We could fight the siege out on the tabletop. I wrote the siege rules in Age of Reason, and have done quite a few tabletop sieges. It's way different than an open field fight. A field battle is kind of fluid. There's movement, and things ebb and flow. In a siege, everything feels static. But there's a certain inevitability. But, let's assume that we don't have a table to dedicate to this, or the miniature fortress.
A siege is really an exercise in supply. By the 18th Century a siege was more or less semi-predictable. As a rule of thumb, seven weeks after the opening of trenches, the defenders should be in a position to surrender. Now this assumes a whole lot of things go right with the supply. But in 1708 a lot of the campaign focused around prosecuting or defending the siege of Lille. In fact, if one wants a mini-campaign, that is the perfect excuse.
So, the attacker has to establish a valid depot on the city. That represents the siege works. Every turn that the depot is in supply, the attacker throws 1d6 and subtracts that number from the siege value of the fortress. When the siege value is zero or less, the fortress surrenders.
Now when making this die throw, every time a six is thrown, the attacker loses a strength point. If there is a garrison other than the "automatic" one (i.e. field troops sheltering in the fortress) they move to the nearest unbesieged friendly fortress. If there aren't any, they become prisoners of war to be exchanged later.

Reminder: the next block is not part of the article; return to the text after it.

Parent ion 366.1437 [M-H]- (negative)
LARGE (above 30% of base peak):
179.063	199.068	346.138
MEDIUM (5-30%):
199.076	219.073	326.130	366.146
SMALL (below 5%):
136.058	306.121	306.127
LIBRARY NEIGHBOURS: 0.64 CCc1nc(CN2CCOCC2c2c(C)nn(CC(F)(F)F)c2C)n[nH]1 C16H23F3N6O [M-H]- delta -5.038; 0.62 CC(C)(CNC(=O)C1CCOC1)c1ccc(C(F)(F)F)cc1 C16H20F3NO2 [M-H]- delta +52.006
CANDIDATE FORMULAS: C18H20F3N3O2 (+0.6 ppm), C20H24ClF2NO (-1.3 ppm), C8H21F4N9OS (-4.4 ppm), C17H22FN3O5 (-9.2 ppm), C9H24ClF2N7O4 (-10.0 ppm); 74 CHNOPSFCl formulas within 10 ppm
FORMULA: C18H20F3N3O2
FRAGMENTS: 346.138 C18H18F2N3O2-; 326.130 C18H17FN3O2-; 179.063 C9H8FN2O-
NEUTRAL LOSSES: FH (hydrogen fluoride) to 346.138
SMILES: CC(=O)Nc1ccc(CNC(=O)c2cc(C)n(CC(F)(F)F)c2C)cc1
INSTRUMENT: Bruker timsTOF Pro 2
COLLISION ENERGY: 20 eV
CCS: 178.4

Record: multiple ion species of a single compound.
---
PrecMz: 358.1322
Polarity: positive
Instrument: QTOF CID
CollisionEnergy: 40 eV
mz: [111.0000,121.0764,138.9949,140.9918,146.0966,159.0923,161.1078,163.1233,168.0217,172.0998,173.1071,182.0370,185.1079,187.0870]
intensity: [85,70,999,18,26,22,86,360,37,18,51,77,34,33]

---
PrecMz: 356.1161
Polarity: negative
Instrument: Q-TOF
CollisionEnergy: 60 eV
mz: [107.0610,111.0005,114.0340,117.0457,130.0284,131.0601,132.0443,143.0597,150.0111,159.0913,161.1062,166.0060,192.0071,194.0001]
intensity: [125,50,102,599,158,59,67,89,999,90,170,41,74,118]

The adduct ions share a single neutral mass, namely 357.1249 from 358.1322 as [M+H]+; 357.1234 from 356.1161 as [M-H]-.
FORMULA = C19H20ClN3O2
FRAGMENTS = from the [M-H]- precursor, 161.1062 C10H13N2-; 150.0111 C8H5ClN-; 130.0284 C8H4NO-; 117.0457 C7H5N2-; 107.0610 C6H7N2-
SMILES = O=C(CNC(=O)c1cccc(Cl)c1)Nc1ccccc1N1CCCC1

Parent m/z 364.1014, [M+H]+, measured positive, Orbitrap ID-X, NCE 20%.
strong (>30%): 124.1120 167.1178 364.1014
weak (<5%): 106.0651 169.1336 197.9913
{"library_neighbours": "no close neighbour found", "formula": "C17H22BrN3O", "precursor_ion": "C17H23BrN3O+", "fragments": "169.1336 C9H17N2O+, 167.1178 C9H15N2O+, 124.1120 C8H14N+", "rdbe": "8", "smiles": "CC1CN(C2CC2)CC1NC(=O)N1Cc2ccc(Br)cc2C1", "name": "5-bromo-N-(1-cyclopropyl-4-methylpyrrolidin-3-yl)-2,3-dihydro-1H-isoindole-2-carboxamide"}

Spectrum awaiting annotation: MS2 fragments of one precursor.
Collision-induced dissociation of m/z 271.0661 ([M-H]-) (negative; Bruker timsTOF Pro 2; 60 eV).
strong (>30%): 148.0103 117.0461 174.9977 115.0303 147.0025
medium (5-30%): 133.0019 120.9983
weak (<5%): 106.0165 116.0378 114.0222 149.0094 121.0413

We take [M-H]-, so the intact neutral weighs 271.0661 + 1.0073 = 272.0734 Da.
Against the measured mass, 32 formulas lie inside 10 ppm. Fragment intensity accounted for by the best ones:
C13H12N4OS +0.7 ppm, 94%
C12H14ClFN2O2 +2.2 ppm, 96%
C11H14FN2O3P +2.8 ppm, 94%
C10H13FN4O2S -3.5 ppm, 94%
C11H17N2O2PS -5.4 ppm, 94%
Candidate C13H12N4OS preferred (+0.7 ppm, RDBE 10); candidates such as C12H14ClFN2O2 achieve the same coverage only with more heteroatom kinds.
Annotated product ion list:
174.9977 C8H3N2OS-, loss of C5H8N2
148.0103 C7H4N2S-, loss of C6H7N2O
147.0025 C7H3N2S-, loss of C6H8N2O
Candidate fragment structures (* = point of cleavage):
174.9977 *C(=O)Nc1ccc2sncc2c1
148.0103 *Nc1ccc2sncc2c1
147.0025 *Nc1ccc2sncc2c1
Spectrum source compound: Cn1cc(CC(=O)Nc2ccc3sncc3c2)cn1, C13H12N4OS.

For those who thinks this means sieges will be too short, an average fortress siege strength of 14 should be sufficient.
What of the defender? What recourse do they have? They can try to break the supply line, which keeps the siege die throw from happening.
Extra about Supply
All troops outside of a fortress lose three strength points every turn starting on the November 1st turn. So a force that is 20 strength points on the December 15th turn, will be on their third turn of attrition. Readers will note that the average depot will suddenly go ungarrisoned due to attrition, putting all sorts of people out of supply. The lesson here is to go into winter quarters in a fortress.
Troops who are in a fortress on the November 1st turn are automatically considered in Winter Quarters, and cannot come out of them.
So now we can move the troops, and feed them. We've also given a reason for the campaigns. So now we will turn our attention to such things as recon, and things like that. Then we will have to deal with the diplomatic situation, and the early stages as the armies mobilize and gear up for war.